The Chicago Skyway and the Indiana Toll Road are two recent examples of brownfield project concessions.
Greenfield. These projects are usually design, build, operate and maintain arrangements. The concessionaire builds the new facility, retains all or a portion of the tolls, and turns over the facility to the public agency at the end of the concession. Two Texas projects, SH-121 and SH 130, are recent examples of greenfield projects.
The Capital Beltway Hot Lanes Project in the Washington, D.C., metropolitan area, is a hybrid of brownfield and greenfield projects. It is a managed lanes project, under which the concessionaire is building new high occupancy toll lanes within the right of way of the toll-free Capital Beltway. The concessionaire sets and collects tolls based on travel times, congestion and number of occupants in the vehicles. Users can choose the new lanes and pay a toll, or continue to travel toll-free on the Capital Beltway. At the end of the concession the project will be turned over to the Virginia Department of Transportation.
The projects eligible for PPPs are governed by the laws of the states in which they are located. 23 states and the territory of Puerto Rico currently allow PPPs. (A survey of the current state laws governing PPPs can be found on the Federal Highway Administration's (FHWA) website, www.fhwa.dot.gov.) The FHWA offers model legislation for states to consider. However, state laws differ in relation to many of the key provisions that affect how PPPs are:
Allowed to operate.
These laws vary widely and any party seeking to participate in a PPP must be thoroughly familiar with the requirements of the laws in the state where the project is located. For example, some states:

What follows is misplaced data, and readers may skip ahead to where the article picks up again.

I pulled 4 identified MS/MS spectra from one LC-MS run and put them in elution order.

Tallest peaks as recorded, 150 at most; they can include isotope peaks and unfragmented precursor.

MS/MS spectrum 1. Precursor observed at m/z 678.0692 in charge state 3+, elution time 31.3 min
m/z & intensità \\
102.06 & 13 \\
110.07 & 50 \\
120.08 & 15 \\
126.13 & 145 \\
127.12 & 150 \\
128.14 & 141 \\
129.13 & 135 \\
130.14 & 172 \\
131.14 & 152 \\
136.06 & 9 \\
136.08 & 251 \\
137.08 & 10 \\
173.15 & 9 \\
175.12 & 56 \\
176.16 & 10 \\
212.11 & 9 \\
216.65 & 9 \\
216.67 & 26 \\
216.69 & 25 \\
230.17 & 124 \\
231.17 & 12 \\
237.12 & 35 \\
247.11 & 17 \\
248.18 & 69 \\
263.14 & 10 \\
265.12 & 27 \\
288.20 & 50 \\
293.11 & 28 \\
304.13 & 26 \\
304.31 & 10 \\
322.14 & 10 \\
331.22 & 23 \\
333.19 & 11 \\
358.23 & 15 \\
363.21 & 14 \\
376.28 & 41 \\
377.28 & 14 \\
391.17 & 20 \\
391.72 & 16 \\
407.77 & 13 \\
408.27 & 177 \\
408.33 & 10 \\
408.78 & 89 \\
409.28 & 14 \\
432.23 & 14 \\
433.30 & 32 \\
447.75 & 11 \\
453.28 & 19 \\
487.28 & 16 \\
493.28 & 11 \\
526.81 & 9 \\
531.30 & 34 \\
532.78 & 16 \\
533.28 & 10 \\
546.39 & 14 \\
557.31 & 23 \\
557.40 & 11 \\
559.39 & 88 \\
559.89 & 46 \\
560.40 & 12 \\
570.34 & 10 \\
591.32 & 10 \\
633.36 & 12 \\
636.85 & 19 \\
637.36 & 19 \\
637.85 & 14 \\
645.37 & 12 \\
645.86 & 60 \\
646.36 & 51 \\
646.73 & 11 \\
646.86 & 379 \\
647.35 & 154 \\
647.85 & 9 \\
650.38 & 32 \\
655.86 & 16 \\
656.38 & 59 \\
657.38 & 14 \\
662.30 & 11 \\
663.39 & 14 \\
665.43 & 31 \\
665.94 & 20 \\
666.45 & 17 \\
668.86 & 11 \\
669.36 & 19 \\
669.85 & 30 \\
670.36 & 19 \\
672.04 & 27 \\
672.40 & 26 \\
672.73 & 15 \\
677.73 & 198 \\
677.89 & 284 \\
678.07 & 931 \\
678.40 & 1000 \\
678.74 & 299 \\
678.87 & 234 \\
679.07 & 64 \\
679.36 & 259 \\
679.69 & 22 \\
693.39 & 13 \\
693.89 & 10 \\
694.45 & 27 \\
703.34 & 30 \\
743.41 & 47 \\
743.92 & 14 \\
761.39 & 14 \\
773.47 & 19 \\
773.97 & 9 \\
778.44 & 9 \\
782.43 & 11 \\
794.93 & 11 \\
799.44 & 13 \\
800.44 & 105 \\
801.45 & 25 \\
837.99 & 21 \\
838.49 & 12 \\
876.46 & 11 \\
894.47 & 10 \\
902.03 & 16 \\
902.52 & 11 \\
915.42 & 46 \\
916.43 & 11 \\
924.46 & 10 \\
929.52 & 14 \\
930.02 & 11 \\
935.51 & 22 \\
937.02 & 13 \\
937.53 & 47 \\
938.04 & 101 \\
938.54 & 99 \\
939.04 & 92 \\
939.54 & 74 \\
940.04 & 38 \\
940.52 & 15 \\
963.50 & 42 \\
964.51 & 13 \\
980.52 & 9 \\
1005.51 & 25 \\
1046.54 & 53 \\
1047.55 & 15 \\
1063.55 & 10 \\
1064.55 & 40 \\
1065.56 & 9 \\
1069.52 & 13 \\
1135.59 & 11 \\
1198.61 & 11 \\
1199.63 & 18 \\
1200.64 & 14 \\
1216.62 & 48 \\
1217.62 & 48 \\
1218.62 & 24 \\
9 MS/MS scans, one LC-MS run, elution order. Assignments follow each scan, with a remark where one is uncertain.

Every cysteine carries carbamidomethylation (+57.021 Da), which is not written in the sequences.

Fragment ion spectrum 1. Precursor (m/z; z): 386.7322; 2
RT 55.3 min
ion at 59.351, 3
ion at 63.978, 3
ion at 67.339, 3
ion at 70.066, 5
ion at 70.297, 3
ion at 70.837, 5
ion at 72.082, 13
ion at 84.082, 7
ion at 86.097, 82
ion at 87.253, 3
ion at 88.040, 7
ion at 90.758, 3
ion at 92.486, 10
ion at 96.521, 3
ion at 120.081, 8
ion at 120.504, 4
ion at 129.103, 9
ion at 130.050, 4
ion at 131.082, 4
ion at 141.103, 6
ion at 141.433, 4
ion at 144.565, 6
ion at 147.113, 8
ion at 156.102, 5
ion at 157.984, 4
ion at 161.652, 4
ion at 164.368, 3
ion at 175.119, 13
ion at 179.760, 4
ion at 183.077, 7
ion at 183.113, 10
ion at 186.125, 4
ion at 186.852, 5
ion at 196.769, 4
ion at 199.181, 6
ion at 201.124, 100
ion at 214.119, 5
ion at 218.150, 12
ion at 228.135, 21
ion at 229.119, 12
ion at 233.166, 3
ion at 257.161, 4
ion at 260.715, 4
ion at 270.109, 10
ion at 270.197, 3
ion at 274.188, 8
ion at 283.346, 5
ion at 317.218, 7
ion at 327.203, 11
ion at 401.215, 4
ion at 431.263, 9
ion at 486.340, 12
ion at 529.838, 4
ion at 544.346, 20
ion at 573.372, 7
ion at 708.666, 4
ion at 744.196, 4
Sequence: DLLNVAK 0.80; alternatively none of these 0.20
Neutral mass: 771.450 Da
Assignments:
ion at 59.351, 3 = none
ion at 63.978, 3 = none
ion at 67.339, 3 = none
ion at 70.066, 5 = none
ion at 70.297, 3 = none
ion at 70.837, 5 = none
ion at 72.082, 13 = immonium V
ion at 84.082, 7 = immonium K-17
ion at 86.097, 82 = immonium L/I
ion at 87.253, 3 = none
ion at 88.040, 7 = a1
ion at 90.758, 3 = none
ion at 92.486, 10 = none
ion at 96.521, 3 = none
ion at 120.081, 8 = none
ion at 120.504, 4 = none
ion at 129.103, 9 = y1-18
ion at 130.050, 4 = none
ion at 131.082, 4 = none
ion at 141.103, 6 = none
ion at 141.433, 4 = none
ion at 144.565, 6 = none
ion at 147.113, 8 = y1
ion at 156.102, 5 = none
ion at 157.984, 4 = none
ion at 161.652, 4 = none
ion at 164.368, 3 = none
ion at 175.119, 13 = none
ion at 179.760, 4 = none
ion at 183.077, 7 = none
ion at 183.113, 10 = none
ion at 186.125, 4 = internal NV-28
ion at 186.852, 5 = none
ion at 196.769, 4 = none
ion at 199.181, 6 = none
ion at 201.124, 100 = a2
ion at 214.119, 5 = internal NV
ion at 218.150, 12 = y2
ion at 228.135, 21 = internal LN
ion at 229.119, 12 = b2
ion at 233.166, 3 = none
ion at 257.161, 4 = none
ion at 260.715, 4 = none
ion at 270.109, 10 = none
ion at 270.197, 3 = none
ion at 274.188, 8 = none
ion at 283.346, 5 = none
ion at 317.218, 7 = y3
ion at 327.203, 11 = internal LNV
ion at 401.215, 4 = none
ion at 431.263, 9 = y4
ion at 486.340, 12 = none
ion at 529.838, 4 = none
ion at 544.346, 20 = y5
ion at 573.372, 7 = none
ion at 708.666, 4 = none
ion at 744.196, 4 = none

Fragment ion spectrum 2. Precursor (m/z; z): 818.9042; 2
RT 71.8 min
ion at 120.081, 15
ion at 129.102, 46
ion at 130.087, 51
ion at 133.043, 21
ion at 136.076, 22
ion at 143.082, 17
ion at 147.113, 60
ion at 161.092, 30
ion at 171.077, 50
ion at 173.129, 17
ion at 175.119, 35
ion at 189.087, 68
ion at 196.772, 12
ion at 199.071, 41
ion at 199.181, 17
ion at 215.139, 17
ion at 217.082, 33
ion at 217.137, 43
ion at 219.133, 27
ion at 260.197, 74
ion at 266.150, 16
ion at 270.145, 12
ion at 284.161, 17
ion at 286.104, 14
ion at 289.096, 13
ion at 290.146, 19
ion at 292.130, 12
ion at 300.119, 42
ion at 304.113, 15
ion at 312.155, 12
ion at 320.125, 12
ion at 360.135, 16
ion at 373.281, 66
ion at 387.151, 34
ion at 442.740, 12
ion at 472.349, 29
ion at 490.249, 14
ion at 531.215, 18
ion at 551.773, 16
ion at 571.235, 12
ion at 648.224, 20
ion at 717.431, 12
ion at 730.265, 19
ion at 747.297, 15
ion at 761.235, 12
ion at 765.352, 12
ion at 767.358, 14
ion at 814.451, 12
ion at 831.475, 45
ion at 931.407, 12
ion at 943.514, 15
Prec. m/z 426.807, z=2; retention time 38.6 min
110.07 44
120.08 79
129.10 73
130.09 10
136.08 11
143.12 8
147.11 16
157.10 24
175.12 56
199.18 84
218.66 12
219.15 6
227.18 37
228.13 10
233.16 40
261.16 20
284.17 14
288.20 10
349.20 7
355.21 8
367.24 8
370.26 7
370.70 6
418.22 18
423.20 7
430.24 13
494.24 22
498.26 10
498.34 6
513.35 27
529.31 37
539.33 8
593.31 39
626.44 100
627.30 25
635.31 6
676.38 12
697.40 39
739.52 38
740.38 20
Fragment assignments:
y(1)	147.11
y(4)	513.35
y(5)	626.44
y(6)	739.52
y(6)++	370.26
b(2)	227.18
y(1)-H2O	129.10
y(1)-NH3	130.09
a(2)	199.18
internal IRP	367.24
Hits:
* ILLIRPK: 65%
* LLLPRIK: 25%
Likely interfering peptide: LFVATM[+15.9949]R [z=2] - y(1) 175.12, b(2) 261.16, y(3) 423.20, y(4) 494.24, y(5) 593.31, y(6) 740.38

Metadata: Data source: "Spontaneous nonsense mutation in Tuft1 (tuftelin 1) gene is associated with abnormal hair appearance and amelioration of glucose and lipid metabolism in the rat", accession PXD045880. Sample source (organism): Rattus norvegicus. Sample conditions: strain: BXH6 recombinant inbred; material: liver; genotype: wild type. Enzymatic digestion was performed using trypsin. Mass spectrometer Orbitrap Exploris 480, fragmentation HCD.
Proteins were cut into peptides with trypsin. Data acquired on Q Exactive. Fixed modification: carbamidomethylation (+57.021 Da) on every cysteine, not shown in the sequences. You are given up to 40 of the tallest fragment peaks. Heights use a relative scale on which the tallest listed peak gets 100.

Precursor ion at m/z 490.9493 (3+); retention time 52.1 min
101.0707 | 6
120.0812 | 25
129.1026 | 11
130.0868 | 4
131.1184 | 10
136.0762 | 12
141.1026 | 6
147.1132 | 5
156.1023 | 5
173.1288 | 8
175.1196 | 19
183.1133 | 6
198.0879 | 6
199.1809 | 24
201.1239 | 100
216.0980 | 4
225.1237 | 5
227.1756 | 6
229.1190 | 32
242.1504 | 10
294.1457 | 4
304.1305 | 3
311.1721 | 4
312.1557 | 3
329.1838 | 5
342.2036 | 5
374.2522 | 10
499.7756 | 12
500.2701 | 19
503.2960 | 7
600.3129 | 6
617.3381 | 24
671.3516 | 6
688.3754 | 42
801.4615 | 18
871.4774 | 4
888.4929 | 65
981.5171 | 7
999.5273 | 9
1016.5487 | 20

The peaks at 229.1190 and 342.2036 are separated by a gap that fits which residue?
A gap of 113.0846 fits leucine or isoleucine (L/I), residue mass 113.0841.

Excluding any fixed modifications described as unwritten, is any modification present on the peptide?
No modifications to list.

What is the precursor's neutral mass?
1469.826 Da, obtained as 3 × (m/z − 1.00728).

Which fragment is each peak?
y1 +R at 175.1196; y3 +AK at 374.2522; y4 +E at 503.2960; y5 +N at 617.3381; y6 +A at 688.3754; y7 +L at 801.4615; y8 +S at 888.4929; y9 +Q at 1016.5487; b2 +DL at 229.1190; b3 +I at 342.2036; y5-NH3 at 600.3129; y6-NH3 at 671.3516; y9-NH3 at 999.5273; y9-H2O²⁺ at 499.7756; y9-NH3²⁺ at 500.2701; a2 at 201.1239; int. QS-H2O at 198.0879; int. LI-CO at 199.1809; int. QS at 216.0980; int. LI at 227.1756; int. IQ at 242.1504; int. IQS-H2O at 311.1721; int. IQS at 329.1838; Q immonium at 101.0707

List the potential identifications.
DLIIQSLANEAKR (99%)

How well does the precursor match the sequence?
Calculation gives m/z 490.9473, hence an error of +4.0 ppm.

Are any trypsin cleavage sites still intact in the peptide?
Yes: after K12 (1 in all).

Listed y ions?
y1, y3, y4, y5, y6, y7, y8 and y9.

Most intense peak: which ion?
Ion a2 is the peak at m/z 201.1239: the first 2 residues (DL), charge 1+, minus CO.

Can accept unsolicited proposals while others must solicit proposals for particular carefully defined projects.
Establish agencies or authorities that act only with regard to toll facilities while others empower their Departments of Transportation to award and administer PPPs.
Address PPPs with legislation while others use their regulatory power.
Are limited to specific pilot projects while others are not so limited.
Provide by statute or regulation limits on tolls/user fees, rates of return on investment and similar issues while others address those issues only in the concession agreement.
The provisions of these statutes and regulations can have a significant impact on the success or failure of a PPP project.
As more state and local governments recognise PPPs' potential, more scrutiny focuses on public policy considerations that could or should govern PPPs, to better protect the public interest. In England, Europe and Australia, there are a variety of formal mechanisms to evaluate PPPs before they are awarded. This is to ensure that the public interest, governments and taxpayers are properly served by concessions that may both:
Last from 25 to 99 years.
Have a substantial impact on parties affected directly and indirectly.
GAO Report. At the request of the US Congress, the US Government Accountability Office (GAO) performed a study on current and proposed PPP projects in the US, and examined the use of PPPs in England, Europe and Australia. The GAO issued its report in February 2008 ("Highway Public-Private Partnerships: More Rigorous Up-Front Analysis Could Better Secure Potential Benefits and Protect the Public Interest" (GAO-08-44; GAO-08-1149R) (GAO Report)). The GAO Report reviewed:
The benefits, costs and trade-offs of highway PPPs.
How public officials have identified and acted to protect the public interest in these arrangements.
The federal role in highway PPPs and potential changes in this role.
It is expected that the GAO Report and its recommendations will affect the way states approach PPPs in the future.
FHWA Report. The Federal Highway Administration (FHWA) has taken a leading government role in encouraging states to consider using PPPs for their transportation infrastructure needs. The FHWA is an excellent resource for state and local governments on PPP issues. In January 2009, the FHWA issued its Public Policy Consideration in Public-Private Partnership (PPP) Arrangements (FHWA Report).
The FHWA Report identified 14 issues (see below) to be considered for PPP projects. It is expected that states will consider the issues raised in the FHWA Report as they enact additional legislation or modify existing regulation. These issues will both:
Likely be addressed in solicitations for PPPs.
Influence public agency negotiations of concession agreement terms and conditions.